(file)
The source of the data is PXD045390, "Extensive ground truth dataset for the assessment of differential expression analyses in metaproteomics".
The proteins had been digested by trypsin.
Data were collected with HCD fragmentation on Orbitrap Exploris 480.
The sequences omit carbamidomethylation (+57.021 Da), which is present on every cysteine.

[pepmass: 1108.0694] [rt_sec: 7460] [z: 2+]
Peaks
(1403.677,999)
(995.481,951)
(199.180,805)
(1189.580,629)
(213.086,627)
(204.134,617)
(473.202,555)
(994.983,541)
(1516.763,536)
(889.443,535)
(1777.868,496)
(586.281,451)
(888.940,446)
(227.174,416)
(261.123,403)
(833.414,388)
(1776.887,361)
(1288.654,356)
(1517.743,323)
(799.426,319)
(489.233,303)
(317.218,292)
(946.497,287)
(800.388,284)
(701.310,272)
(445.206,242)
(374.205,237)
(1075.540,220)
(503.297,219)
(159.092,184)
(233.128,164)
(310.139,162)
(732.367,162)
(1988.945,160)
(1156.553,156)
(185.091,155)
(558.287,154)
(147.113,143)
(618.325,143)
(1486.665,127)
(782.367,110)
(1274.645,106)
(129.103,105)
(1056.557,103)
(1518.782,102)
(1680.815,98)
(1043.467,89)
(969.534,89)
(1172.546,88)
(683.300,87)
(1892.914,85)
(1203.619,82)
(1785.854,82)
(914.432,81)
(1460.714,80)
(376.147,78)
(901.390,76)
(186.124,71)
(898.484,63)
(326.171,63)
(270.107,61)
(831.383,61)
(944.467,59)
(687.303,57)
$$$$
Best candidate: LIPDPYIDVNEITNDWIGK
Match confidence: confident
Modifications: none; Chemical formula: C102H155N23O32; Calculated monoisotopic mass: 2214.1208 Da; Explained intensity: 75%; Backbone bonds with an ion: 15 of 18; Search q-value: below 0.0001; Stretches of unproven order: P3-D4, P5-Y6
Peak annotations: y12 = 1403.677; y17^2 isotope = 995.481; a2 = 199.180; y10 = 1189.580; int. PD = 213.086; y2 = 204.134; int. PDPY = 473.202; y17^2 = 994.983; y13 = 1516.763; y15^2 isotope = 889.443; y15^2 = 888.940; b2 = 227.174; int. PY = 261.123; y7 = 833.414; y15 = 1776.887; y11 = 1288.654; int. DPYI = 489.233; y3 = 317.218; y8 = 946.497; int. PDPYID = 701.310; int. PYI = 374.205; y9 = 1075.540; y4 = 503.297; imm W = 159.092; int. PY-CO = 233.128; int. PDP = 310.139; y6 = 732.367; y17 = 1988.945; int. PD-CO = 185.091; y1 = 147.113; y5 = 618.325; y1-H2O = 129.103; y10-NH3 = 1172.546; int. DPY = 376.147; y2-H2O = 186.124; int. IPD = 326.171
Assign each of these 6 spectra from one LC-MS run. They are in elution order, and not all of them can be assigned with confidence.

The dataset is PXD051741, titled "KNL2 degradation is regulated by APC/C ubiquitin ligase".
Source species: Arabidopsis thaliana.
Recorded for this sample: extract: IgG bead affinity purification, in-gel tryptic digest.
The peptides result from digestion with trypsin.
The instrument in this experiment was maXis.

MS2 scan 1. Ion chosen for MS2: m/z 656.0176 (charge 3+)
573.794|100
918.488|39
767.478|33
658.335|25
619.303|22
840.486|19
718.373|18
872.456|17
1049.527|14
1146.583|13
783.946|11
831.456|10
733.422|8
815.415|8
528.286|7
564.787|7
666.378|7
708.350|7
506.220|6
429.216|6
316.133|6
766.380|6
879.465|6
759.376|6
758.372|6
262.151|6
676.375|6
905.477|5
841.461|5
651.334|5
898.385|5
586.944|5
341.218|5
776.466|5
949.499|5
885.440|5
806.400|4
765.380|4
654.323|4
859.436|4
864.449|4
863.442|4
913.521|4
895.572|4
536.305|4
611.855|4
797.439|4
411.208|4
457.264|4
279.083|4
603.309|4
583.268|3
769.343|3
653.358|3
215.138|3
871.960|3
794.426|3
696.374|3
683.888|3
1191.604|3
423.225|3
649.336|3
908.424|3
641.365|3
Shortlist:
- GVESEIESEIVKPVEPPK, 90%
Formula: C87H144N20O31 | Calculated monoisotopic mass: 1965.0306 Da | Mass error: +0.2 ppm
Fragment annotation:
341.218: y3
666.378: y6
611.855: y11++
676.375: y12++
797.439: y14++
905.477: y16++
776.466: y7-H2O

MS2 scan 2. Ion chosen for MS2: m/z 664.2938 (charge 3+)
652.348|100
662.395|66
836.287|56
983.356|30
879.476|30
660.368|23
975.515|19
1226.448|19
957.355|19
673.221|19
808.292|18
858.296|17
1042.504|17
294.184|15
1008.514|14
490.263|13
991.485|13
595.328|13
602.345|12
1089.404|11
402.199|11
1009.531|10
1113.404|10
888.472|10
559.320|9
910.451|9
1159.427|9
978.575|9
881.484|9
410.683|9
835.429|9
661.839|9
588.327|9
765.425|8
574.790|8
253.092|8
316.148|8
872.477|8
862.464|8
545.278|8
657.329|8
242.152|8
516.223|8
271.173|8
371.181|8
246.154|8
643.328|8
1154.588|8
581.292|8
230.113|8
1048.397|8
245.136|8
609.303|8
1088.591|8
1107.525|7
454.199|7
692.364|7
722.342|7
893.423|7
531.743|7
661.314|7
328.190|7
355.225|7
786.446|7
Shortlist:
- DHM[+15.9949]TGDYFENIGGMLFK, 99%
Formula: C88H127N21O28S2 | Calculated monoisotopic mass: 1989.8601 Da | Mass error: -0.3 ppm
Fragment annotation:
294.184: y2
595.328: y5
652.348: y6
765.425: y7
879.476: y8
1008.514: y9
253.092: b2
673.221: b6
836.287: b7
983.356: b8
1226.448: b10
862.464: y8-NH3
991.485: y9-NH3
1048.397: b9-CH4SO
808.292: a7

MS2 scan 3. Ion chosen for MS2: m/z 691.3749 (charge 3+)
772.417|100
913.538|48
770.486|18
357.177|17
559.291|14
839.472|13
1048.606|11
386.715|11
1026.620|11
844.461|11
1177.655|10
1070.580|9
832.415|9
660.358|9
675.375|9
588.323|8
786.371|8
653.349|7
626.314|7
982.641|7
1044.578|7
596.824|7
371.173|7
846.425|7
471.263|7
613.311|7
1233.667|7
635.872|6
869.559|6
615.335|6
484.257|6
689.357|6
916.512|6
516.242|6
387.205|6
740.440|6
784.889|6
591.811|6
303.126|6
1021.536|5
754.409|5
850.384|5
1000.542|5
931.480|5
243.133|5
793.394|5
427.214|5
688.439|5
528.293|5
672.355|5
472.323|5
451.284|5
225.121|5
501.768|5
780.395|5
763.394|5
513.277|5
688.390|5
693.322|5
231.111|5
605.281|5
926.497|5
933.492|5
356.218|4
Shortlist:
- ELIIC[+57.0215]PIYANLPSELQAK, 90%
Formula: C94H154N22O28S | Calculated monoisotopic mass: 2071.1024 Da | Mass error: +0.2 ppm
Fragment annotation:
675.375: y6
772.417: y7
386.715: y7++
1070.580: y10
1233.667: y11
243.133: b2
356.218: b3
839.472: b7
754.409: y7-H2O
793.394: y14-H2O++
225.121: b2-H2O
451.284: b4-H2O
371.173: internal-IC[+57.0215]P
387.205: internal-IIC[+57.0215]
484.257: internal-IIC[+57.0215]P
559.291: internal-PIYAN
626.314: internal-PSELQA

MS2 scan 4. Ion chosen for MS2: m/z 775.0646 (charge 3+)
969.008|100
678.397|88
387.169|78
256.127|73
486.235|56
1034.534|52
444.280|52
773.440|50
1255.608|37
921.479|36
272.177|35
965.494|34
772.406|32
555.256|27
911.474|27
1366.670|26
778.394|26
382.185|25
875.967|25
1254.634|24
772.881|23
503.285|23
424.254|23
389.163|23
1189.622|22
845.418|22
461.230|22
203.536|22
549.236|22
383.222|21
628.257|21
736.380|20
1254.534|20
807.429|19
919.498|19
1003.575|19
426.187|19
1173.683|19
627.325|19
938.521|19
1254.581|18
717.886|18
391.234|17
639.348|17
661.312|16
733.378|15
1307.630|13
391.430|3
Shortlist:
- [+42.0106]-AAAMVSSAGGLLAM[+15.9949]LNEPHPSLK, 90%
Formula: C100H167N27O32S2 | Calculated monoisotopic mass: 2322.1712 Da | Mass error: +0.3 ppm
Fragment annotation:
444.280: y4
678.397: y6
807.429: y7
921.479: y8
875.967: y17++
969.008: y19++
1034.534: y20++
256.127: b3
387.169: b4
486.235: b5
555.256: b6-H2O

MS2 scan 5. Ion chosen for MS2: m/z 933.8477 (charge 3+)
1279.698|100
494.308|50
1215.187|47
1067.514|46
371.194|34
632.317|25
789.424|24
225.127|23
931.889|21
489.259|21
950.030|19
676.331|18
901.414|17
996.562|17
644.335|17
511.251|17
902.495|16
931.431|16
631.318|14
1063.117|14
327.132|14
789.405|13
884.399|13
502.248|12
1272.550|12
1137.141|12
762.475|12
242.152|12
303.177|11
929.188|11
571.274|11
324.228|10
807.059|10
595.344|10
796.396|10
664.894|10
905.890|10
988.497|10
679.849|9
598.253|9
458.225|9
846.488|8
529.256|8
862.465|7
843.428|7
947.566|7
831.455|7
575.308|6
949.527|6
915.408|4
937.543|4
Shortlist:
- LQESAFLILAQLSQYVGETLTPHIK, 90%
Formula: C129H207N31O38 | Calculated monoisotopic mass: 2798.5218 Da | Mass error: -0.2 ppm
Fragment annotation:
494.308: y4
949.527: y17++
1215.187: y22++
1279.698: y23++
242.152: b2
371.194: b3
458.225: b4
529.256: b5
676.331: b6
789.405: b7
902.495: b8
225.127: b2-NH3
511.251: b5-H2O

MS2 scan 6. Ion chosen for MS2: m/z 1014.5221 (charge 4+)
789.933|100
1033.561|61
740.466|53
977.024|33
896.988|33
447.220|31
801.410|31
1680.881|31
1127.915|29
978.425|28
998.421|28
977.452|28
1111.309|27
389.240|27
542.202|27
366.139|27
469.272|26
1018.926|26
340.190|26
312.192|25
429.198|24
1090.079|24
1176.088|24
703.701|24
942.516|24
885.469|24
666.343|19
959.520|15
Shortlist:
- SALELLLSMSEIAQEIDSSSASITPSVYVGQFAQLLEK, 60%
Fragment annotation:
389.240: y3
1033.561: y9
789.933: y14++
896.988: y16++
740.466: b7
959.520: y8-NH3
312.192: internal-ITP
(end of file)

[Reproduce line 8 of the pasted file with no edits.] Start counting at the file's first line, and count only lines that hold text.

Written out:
(995.481,951)